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(Bloomberg) -- The likelihood of Switzerland feeling the ill-effects of negative rates is increasing, according to the Organization for Economic Cooperation and Development.
“The risks posed by negative interest rates have not materialized so far, although they are rising, notably for the financial sector,” the Paris-based body said in a report published on Monday. “The authorities should stand ready to reinforce macroprudential measures, as mortgage rates are very low and debt relatively high.”
In a bid to halt the franc’s appreciation and counter falling consumer prices, the Swiss National Bank cut its deposit rate to a record-low of minus 0.75 percent in early 2015, supplementing it with foreign exchange interventions.
Banks in Switzerland have said the SNB’s negative interest rates make it harder to earn money. To offset the expense of having to pay the central bank for the money they park there, lenders have increased mortgage costs.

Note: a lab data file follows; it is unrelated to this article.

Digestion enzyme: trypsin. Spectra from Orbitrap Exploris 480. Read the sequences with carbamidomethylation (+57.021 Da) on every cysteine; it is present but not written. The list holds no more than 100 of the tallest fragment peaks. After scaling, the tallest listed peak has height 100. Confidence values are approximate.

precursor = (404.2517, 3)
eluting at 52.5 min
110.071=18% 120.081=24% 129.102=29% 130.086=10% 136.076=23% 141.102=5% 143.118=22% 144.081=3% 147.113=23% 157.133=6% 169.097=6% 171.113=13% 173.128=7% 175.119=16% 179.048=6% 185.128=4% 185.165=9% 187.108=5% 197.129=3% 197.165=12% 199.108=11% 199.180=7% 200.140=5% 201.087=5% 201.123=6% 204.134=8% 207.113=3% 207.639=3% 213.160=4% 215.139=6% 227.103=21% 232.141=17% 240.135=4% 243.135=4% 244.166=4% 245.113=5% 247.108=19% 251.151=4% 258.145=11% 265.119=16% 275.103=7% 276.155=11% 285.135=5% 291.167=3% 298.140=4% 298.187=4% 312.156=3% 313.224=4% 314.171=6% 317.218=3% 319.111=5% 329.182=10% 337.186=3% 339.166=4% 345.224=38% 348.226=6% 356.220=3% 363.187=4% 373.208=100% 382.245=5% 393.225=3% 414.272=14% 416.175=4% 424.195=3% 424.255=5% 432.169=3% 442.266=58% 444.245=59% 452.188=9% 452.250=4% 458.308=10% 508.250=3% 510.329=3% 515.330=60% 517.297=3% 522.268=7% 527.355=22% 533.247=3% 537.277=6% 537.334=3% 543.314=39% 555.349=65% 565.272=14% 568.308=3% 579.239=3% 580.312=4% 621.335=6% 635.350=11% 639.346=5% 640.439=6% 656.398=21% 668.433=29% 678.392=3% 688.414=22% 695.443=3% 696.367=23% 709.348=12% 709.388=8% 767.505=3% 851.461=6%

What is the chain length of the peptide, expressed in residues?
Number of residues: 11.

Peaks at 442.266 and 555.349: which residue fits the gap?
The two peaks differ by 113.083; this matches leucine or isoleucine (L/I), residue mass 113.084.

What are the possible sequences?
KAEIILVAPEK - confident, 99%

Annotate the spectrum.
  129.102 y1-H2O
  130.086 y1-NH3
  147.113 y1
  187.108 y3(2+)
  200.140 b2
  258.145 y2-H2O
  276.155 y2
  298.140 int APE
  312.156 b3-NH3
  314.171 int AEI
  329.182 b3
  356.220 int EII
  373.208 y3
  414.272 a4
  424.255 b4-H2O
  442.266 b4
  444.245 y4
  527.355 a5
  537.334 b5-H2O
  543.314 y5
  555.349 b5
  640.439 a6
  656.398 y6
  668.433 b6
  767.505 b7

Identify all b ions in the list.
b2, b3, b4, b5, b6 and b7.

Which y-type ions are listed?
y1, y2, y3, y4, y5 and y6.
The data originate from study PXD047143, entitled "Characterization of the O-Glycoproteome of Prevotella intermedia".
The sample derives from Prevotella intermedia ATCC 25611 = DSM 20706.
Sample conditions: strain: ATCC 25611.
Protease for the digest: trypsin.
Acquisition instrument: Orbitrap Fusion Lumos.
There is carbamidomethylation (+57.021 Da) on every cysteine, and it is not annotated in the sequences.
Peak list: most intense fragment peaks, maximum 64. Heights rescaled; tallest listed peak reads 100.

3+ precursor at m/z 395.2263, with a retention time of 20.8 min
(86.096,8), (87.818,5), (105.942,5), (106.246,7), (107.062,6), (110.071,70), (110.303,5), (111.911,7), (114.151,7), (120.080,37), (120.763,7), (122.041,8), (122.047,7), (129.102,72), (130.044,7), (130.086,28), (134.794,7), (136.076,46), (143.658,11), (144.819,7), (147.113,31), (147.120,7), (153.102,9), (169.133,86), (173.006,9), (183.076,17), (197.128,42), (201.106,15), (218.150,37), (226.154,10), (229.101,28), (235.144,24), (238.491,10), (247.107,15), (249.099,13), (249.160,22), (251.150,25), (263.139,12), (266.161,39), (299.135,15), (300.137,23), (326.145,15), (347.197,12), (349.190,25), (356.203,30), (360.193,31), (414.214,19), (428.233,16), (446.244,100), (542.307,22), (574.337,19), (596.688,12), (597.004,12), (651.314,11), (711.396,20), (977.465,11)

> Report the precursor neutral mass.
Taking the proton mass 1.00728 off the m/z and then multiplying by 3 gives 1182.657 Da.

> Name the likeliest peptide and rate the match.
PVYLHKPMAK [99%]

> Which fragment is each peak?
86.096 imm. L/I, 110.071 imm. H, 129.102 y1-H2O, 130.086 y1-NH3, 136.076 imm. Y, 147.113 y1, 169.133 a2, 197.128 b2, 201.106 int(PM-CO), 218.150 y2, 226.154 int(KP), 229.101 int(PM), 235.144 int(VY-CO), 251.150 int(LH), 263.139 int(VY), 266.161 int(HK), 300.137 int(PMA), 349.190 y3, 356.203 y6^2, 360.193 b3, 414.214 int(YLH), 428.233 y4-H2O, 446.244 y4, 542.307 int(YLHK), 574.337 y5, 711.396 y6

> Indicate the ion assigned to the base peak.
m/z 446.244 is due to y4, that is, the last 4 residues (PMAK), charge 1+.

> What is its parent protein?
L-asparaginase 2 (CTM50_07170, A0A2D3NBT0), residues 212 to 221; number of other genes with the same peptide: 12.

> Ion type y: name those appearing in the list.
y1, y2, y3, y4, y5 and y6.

Swiss banks focused on property lending are taking more risks to compensate for the impact of record-low interest rates, increasing the threat of a real-estate bubble, SNB Vice President Fritz Zurbruegg said last week, citing an “imprudent attitude.”
In its report, the OECD did not elaborate on why the risks were building.
The SNB holds roughly 630 billion francs ($625 billion) in foreign currency reserves, much of it accrued due to its interventions to stem the franc’s rise.
“Monetary policy is appropriately very accommodative, as a sustainable return to positive inflation is still not ensured and the exchange rate remains under upward pressure,” the OECD said. “However, the possibility of additional central bank stimulus is limited.”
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